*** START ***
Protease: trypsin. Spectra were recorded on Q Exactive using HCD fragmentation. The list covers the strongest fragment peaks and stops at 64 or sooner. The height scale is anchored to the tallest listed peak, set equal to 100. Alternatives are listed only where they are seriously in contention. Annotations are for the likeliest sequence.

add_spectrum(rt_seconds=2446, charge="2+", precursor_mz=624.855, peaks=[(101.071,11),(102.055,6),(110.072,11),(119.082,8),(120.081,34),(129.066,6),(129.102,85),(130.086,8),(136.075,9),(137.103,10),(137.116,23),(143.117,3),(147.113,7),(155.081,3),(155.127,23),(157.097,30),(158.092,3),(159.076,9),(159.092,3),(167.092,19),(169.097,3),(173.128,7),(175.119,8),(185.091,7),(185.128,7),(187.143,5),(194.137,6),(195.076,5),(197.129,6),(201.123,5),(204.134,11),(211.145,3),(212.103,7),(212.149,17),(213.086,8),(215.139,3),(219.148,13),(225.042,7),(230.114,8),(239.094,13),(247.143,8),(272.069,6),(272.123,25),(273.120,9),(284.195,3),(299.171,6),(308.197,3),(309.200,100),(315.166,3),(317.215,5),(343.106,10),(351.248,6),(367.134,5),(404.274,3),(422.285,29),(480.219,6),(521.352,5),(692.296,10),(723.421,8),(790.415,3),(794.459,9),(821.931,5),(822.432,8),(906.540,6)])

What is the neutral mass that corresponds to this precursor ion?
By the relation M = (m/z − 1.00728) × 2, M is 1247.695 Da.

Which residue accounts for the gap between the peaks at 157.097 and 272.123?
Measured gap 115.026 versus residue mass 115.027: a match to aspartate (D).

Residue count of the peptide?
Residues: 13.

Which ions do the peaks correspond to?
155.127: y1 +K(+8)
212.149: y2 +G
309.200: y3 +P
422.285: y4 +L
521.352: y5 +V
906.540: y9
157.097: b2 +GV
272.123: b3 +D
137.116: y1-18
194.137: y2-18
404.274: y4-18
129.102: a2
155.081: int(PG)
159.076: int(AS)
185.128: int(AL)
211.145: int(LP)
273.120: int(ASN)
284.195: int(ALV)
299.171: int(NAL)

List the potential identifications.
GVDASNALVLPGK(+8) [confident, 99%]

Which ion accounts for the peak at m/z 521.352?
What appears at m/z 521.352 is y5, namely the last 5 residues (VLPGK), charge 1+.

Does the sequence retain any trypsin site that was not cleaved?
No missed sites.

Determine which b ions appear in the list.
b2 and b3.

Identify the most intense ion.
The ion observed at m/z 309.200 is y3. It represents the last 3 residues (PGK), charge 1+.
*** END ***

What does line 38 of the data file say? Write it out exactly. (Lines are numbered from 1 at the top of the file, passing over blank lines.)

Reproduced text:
The ion observed at m/z 309.200 is y3. It represents the last 3 residues (PGK), charge 1+.